The winner of First Time Director at the New York Film Awards, Jae Won Jung, is a highly gifted, innovative screenwriter and director based in NYC.
Her latest work, "Shadow" (2017), is an artistic film that examines the meaning of existence through the main character Sun Woo’s monologues on life and death.
In the following interview, Jung shares her inspirations and her unique creative process in making thought-provoking films.
Shadow - Official Trailer
Congratulations again on winning the First Time Director award. Could you introduce Shadow and yourself briefly?
Thank you. In Shadow, an aspiring documentary filmmaker Jae-ha receives a strange offer that asks him to secretly follow and film a mysterious woman’s daily activities for three days in exchange of significant amount of money. Jae-ha accepts the offer and the film progresses as he begins filming Sun-Woo, a stage actress. I incorporated several theatrical elements in my film.
Tell us about your background. What made you go into filmmaking?
Looking back, I realized that I have been most influenced by my parents. My father is a lawyer and also a very sensitive and prolific writer. My mother is an artist with an exceptional aesthetic sensitivity.
Thanks to my parents, I lived in Munich, Germany during my childhood and I could travel to numerous cities in Europe, learning and experiencing diverse culture. I think such experience during my early days affected me to cultivate artistic desire deep inside.
After earning my bachelors degree in law at Yonsei University in Seoul, South Korea, I moved to New York City to attend a law school. I believe New York City and the people I met there have inspired me to seriously pursue filmmaking. Moving to New York City was one of the best decisions I have ever made in my life. I have always been interested in photography and filmmaking and I actually had been developing my skills in the field, but I was a law school student back then and it was quite a challenge for me to give up law school and become a filmmaker. But, I made a decision to pursue filmmaking as I began my master’s studies in film and here I am. I think all those steps that have led me to where I am today were meaningful. There were some difficult moments and my parents were deeply worried about me. I am so thankful for their patience and enduring support.
I am sure it wasn’t an easy decision to change your path from law school to filmmaking. What kind of advice would you give to those who are making their first steps into filmmaking?
Yes, it surely was not an easy choice. I want to advise them to really think about why they want to become filmmakers. Filmmaking seems glamorous from outside, but in reality it isn’t. I hope they really think thoroughly about what makes them happy and what they want in life.
I believe that everyone knows what they want and what direction they want to pursue in life.
One should know who he/she is and listen to his/her heart. It all might sound abstract, but I think nothing can stop a person with determination. So I don’t want to advise people to just start by starting.
I think beginning filmmakers should spend more time learning about themselves. I think good films come from good people. Since filmmaking is not an easy field, it requires much effort and investigation. I am also still in the learning process. I am also trying my best to learn more about myself and my surroundings, but it never gets easier. However, I believe that this process and the questions that arise in each step have helped me mature and my films are the products of such growth.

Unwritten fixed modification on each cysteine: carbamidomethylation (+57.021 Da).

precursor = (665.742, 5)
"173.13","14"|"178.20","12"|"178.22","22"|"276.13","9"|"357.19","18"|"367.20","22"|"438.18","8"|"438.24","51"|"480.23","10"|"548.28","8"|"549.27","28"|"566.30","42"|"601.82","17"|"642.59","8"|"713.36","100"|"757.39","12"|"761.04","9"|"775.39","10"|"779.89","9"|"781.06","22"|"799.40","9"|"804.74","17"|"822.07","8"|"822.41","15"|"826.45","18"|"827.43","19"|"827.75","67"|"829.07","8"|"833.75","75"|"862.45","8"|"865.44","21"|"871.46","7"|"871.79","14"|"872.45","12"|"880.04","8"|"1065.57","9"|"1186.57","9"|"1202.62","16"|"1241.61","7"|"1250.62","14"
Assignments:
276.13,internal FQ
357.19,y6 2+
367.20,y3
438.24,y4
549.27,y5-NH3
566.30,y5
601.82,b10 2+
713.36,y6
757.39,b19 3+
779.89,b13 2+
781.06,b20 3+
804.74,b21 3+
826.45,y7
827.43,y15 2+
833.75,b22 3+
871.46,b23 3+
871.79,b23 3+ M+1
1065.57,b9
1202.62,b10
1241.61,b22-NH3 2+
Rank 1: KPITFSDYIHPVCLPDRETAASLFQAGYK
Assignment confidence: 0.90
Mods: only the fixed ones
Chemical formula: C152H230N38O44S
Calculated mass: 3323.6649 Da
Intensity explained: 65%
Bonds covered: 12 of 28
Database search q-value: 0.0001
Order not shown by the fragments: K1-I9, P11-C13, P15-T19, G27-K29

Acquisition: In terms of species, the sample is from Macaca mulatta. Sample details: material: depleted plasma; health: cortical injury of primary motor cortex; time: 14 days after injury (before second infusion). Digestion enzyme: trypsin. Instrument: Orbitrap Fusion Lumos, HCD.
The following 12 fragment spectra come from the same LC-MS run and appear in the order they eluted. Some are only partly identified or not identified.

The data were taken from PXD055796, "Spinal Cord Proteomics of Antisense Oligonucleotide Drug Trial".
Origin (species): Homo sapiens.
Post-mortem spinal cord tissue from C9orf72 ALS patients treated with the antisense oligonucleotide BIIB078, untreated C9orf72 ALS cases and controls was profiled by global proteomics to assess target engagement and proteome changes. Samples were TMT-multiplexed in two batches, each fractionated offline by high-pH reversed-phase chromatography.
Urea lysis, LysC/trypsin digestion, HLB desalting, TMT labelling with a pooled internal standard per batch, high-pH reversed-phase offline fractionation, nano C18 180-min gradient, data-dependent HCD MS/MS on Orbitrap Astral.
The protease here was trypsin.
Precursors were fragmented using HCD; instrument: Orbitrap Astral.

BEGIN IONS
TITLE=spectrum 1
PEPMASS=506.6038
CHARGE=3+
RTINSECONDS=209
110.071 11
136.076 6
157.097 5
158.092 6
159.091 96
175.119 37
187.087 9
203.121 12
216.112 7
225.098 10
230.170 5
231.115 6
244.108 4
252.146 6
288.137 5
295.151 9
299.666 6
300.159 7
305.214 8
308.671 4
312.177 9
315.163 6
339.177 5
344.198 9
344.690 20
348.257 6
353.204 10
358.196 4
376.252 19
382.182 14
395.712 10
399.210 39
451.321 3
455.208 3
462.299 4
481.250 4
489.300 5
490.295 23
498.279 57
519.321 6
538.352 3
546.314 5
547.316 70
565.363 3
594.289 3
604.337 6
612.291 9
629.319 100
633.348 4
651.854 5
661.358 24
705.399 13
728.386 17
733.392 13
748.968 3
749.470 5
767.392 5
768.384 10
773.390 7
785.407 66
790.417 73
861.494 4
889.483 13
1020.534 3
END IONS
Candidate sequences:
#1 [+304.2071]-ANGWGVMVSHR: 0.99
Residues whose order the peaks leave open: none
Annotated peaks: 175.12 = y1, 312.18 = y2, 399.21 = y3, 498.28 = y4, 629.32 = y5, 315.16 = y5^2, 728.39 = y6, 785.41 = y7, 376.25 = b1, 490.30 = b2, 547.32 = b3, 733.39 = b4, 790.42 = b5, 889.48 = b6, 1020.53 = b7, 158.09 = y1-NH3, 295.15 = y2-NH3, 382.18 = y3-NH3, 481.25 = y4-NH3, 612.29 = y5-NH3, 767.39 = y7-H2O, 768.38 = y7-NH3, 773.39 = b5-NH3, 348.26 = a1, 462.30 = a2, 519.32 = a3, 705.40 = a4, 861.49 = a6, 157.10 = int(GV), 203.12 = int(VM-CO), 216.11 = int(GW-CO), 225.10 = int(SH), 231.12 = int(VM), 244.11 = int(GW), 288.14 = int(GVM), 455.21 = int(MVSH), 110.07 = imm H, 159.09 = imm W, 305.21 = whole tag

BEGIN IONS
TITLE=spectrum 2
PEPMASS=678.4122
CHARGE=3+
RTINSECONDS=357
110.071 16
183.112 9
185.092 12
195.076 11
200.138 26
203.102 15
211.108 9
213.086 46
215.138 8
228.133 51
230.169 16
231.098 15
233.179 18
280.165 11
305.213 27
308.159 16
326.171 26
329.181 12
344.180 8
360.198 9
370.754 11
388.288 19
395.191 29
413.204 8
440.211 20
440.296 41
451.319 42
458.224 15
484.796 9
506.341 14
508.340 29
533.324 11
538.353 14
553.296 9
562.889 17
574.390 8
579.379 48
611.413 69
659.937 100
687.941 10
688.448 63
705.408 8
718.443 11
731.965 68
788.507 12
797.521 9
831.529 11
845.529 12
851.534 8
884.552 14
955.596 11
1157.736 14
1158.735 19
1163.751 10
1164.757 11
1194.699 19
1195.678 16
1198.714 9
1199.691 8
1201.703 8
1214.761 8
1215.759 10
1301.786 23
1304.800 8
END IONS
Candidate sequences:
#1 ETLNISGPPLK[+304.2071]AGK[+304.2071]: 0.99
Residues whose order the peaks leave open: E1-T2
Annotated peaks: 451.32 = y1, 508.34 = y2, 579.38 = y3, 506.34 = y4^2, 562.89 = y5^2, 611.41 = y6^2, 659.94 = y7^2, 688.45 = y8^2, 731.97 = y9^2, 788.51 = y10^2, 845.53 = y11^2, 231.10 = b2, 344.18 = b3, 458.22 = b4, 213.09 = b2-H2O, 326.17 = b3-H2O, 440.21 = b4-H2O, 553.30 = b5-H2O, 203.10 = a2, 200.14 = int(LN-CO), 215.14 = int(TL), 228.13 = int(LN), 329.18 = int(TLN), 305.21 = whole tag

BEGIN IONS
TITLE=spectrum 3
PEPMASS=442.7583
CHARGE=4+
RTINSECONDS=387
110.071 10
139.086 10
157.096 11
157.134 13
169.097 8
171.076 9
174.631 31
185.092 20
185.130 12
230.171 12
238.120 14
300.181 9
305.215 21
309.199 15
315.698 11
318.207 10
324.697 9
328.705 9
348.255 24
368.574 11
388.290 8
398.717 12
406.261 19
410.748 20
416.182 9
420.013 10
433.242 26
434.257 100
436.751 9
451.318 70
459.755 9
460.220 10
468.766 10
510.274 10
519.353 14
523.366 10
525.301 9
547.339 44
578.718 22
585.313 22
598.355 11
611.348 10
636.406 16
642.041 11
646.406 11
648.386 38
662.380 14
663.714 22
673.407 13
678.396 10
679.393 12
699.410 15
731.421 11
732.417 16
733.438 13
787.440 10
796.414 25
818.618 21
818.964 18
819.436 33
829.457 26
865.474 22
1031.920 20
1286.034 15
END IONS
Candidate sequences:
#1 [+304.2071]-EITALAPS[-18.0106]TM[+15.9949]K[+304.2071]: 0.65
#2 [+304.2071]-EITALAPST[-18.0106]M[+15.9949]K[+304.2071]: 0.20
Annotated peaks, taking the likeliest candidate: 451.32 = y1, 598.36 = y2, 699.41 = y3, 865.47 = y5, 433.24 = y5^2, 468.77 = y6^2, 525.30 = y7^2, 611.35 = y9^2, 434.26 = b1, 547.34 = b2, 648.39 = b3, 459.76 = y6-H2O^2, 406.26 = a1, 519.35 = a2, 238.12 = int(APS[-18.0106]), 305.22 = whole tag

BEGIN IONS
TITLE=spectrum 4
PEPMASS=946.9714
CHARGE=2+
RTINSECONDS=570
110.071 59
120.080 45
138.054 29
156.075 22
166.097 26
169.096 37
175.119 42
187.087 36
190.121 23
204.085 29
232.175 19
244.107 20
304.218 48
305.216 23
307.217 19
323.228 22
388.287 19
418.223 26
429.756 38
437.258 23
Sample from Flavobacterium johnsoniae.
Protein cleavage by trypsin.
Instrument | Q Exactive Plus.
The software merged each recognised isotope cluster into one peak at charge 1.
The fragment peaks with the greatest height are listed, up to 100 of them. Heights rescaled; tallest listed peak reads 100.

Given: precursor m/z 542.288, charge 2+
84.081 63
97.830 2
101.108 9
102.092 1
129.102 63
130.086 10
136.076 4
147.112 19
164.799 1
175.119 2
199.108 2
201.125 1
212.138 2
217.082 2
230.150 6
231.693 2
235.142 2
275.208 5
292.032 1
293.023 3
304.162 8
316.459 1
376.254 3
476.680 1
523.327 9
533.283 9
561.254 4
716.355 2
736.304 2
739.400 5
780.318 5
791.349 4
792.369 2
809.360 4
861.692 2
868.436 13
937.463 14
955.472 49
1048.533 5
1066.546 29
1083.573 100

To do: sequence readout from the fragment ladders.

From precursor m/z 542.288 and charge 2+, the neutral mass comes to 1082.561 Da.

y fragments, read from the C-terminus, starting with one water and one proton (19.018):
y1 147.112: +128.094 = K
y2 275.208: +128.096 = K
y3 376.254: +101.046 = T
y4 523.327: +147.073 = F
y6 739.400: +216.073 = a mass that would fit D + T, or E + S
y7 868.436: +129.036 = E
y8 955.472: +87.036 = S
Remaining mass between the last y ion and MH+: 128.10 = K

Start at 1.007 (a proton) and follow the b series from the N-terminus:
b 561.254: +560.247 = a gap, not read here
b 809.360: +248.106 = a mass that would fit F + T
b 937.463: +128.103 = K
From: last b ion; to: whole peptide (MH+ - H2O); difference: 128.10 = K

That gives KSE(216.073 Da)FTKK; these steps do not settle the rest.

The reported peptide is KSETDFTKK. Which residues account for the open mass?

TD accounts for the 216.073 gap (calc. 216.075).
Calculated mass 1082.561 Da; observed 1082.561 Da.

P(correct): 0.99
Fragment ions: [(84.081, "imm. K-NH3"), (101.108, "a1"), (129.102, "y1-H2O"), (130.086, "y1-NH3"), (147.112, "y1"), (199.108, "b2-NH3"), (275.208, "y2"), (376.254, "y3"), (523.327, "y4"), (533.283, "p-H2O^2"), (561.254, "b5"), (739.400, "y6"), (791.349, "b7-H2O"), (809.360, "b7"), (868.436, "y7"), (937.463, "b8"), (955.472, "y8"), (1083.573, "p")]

Can you tell us about the experience of being a first time film director? What were the challenges you faced? What did you learn from the experience?
While I was a master’s student at the School of Visual Arts, I became very sick to the point that I had to take some time off from school. I went back to South Korea and had a chance to show my script to a friend. When she read the script, she insisted that I should make it into a film. I hesitated at first because I felt I wasn’t ready. Then suddenly, my dream and passion in filmmaking that I had forgotten about came back to me. I told myself that it was time to begin again. So I restarted completing the script for Shadow and in the process, I particularly revised Sun-Woo’s monologues with more detail. Serendipitously, I watched a short film around that time and could find Park Se-In, who ended up playing Sun-Woo in Shadow.
I think the biggest challenge I faced in making my first film was communication with my crew.
I learned that filmmaking is a group process. Ironically, that was the most difficult part of the experience. Since I like working alone, making Shadow with a group of people wasn’t easy for me. I learned that, as a director, I had to be more flexible with people and unexpected accidents that can happen on set. Looking back, working with a group of people was a personal challenge for me because I am very sensitive about relationships. It was really difficult.
I would like to say special thanks to my Assistant Director Cho-Hee Min, who always stood by my side during the most difficult times, and to my Production Designer Jay JeeWon Han, with whom I had the most satisfying collaboration with, and to Da Ye Kim, who helped me with translation. Without these people, Shadow would not exist.
And I have never talked about this in public, but the producer of Shadow is actually my younger brother, Ho-Sung Jung. He is full of creativity. He gave me such helpful feedbacks on the film and never hesitated in providing critical support to the film. Without his support, I would not have survived the filmmaking process. I would like to say express my gratitude to him as well. I believe that I could make Shadow because these people have helped me so much.